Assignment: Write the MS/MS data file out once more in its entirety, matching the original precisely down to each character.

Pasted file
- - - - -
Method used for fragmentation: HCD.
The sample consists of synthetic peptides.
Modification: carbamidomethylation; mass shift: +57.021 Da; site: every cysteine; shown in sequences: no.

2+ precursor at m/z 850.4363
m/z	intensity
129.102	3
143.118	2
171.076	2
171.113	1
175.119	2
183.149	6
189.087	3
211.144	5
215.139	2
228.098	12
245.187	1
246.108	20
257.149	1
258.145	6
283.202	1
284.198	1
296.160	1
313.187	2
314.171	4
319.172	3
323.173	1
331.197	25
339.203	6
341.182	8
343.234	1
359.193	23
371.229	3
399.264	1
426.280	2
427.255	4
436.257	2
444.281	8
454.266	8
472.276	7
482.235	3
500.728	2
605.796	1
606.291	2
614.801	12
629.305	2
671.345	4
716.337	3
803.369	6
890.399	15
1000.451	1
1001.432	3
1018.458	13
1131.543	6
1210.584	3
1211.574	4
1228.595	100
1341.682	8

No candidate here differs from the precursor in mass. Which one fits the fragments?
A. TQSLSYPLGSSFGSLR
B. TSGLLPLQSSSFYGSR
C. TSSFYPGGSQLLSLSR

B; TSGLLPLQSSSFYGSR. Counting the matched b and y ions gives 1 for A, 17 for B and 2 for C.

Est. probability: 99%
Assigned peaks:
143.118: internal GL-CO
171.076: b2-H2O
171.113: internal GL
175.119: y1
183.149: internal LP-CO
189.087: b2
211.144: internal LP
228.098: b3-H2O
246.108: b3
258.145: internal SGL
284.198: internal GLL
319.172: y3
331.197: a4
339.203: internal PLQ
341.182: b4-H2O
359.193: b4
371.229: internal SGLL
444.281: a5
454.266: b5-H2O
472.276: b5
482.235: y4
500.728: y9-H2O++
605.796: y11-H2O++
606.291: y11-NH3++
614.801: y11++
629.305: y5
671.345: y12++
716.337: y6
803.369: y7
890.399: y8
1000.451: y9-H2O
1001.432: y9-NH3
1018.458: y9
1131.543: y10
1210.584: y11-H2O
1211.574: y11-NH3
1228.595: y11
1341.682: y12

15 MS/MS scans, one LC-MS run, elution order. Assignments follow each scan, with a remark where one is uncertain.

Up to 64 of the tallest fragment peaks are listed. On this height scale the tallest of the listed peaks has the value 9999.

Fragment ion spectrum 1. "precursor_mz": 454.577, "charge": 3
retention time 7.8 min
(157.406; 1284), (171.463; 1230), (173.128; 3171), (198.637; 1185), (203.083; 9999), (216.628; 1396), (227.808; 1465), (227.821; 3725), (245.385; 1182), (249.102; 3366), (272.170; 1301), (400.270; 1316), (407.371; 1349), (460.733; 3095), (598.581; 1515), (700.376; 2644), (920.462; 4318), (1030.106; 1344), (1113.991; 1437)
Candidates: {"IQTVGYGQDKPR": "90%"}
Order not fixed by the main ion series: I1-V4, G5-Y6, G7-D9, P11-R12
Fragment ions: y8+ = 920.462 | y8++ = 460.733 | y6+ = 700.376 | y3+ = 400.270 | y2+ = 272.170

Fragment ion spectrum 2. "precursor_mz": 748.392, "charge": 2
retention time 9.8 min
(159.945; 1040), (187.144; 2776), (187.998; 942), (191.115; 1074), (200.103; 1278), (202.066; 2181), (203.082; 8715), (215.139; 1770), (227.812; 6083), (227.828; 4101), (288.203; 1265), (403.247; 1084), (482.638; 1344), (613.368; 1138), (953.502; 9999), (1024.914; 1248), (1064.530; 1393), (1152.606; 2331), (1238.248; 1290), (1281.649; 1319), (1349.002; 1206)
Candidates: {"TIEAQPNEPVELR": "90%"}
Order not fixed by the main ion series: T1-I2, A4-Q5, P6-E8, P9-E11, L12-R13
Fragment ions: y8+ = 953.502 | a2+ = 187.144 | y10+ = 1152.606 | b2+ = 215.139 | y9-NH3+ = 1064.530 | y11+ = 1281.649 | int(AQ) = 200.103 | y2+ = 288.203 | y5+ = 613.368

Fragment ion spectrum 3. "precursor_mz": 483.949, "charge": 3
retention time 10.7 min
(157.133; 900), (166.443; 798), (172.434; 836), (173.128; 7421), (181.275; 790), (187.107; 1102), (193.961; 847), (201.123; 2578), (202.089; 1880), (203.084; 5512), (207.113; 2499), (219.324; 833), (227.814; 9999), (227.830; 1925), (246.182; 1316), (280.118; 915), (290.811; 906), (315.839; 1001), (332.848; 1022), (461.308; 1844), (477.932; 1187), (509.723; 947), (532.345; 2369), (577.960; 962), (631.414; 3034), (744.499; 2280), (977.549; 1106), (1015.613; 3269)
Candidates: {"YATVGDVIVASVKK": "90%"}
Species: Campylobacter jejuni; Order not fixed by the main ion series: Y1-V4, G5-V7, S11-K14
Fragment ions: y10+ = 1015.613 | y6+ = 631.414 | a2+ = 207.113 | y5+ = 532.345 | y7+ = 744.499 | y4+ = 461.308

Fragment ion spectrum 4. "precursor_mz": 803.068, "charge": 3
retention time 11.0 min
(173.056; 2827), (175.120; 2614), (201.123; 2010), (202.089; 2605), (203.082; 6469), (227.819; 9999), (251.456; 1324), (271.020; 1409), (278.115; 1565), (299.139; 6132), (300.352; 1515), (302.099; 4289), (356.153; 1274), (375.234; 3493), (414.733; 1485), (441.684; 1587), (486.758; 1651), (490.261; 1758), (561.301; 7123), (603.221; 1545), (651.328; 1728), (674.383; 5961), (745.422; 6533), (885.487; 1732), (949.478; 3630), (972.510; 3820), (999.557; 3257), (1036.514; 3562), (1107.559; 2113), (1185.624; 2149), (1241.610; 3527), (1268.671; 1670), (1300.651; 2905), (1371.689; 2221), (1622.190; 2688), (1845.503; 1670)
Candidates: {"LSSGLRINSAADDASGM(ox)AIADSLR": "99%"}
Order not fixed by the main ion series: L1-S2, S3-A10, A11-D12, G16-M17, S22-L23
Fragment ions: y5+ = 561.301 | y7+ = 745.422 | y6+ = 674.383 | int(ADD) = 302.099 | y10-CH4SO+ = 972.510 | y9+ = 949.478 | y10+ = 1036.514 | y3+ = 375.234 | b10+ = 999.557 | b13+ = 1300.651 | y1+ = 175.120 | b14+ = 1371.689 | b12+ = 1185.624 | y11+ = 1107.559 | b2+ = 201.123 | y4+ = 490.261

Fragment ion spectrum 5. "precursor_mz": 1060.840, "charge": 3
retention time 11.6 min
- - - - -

Method used for fragmentation: HCD.
The sample consists of synthetic peptides.
Modification: carbamidomethylation; mass shift: +57.021 Da; site: every cysteine; shown in sequences: no.

2+ precursor at m/z 850.4363
m/z	intensity
129.102	3
143.118	2
171.076	2
171.113	1
175.119	2
183.149	6
189.087	3
211.144	5
215.139	2
228.098	12
245.187	1
246.108	20
257.149	1
258.145	6
283.202	1
284.198	1
296.160	1
313.187	2
314.171	4
319.172	3
323.173	1
331.197	25
339.203	6
341.182	8
343.234	1
359.193	23
371.229	3
399.264	1
426.280	2
427.255	4
436.257	2
444.281	8
454.266	8
472.276	7
482.235	3
500.728	2
605.796	1
606.291	2
614.801	12
629.305	2
671.345	4
716.337	3
803.369	6
890.399	15
1000.451	1
1001.432	3
1018.458	13
1131.543	6
1210.584	3
1211.574	4
1228.595	100
1341.682	8

No candidate here differs from the precursor in mass. Which one fits the fragments?
A. TQSLSYPLGSSFGSLR
B. TSGLLPLQSSSFYGSR
C. TSSFYPGGSQLLSLSR

B; TSGLLPLQSSSFYGSR. Counting the matched b and y ions gives 1 for A, 17 for B and 2 for C.

Est. probability: 99%
Assigned peaks:
143.118: internal GL-CO
171.076: b2-H2O
171.113: internal GL
175.119: y1
183.149: internal LP-CO
189.087: b2
211.144: internal LP
228.098: b3-H2O
246.108: b3
258.145: internal SGL
284.198: internal GLL
319.172: y3
331.197: a4
339.203: internal PLQ
341.182: b4-H2O
359.193: b4
371.229: internal SGLL
444.281: a5
454.266: b5-H2O
472.276: b5
482.235: y4
500.728: y9-H2O++
605.796: y11-H2O++
606.291: y11-NH3++
614.801: y11++
629.305: y5
671.345: y12++
716.337: y6
803.369: y7
890.399: y8
1000.451: y9-H2O
1001.432: y9-NH3
1018.458: y9
1131.543: y10
1210.584: y11-H2O
1211.574: y11-NH3
1228.595: y11
1341.682: y12

15 MS/MS scans, one LC-MS run, elution order. Assignments follow each scan, with a remark where one is uncertain.

Up to 64 of the tallest fragment peaks are listed. On this height scale the tallest of the listed peaks has the value 9999.

Fragment ion spectrum 1. "precursor_mz": 454.577, "charge": 3
retention time 7.8 min
(157.406; 1284), (171.463; 1230), (173.128; 3171), (198.637; 1185), (203.083; 9999), (216.628; 1396), (227.808; 1465), (227.821; 3725), (245.385; 1182), (249.102; 3366), (272.170; 1301), (400.270; 1316), (407.371; 1349), (460.733; 3095), (598.581; 1515), (700.376; 2644), (920.462; 4318), (1030.106; 1344), (1113.991; 1437)
Candidates: {"IQTVGYGQDKPR": "90%"}
Order not fixed by the main ion series: I1-V4, G5-Y6, G7-D9, P11-R12
Fragment ions: y8+ = 920.462 | y8++ = 460.733 | y6+ = 700.376 | y3+ = 400.270 | y2+ = 272.170

Fragment ion spectrum 2. "precursor_mz": 748.392, "charge": 2
retention time 9.8 min
(159.945; 1040), (187.144; 2776), (187.998; 942), (191.115; 1074), (200.103; 1278), (202.066; 2181), (203.082; 8715), (215.139; 1770), (227.812; 6083), (227.828; 4101), (288.203; 1265), (403.247; 1084), (482.638; 1344), (613.368; 1138), (953.502; 9999), (1024.914; 1248), (1064.530; 1393), (1152.606; 2331), (1238.248; 1290), (1281.649; 1319), (1349.002; 1206)
Candidates: {"TIEAQPNEPVELR": "90%"}
Order not fixed by the main ion series: T1-I2, A4-Q5, P6-E8, P9-E11, L12-R13
Fragment ions: y8+ = 953.502 | a2+ = 187.144 | y10+ = 1152.606 | b2+ = 215.139 | y9-NH3+ = 1064.530 | y11+ = 1281.649 | int(AQ) = 200.103 | y2+ = 288.203 | y5+ = 613.368

Fragment ion spectrum 3. "precursor_mz": 483.949, "charge": 3
retention time 10.7 min
(157.133; 900), (166.443; 798), (172.434; 836), (173.128; 7421), (181.275; 790), (187.107; 1102), (193.961; 847), (201.123; 2578), (202.089; 1880), (203.084; 5512), (207.113; 2499), (219.324; 833), (227.814; 9999), (227.830; 1925), (246.182; 1316), (280.118; 915), (290.811; 906), (315.839; 1001), (332.848; 1022), (461.308; 1844), (477.932; 1187), (509.723; 947), (532.345; 2369), (577.960; 962), (631.414; 3034), (744.499; 2280), (977.549; 1106), (1015.613; 3269)
Candidates: {"YATVGDVIVASVKK": "90%"}
Species: Campylobacter jejuni; Order not fixed by the main ion series: Y1-V4, G5-V7, S11-K14
Fragment ions: y10+ = 1015.613 | y6+ = 631.414 | a2+ = 207.113 | y5+ = 532.345 | y7+ = 744.499 | y4+ = 461.308

Fragment ion spectrum 4. "precursor_mz": 803.068, "charge": 3
retention time 11.0 min
(173.056; 2827), (175.120; 2614), (201.123; 2010), (202.089; 2605), (203.082; 6469), (227.819; 9999), (251.456; 1324), (271.020; 1409), (278.115; 1565), (299.139; 6132), (300.352; 1515), (302.099; 4289), (356.153; 1274), (375.234; 3493), (414.733; 1485), (441.684; 1587), (486.758; 1651), (490.261; 1758), (561.301; 7123), (603.221; 1545), (651.328; 1728), (674.383; 5961), (745.422; 6533), (885.487; 1732), (949.478; 3630), (972.510; 3820), (999.557; 3257), (1036.514; 3562), (1107.559; 2113), (1185.624; 2149), (1241.610; 3527), (1268.671; 1670), (1300.651; 2905), (1371.689; 2221), (1622.190; 2688), (1845.503; 1670)
Candidates: {"LSSGLRINSAADDASGM(ox)AIADSLR": "99%"}
Order not fixed by the main ion series: L1-S2, S3-A10, A11-D12, G16-M17, S22-L23
Fragment ions: y5+ = 561.301 | y7+ = 745.422 | y6+ = 674.383 | int(ADD) = 302.099 | y10-CH4SO+ = 972.510 | y9+ = 949.478 | y10+ = 1036.514 | y3+ = 375.234 | b10+ = 999.557 | b13+ = 1300.651 | y1+ = 175.120 | b14+ = 1371.689 | b12+ = 1185.624 | y11+ = 1107.559 | b2+ = 201.123 | y4+ = 490.261

Fragment ion spectrum 5. "precursor_mz": 1060.840, "charge": 3
retention time 11.6 min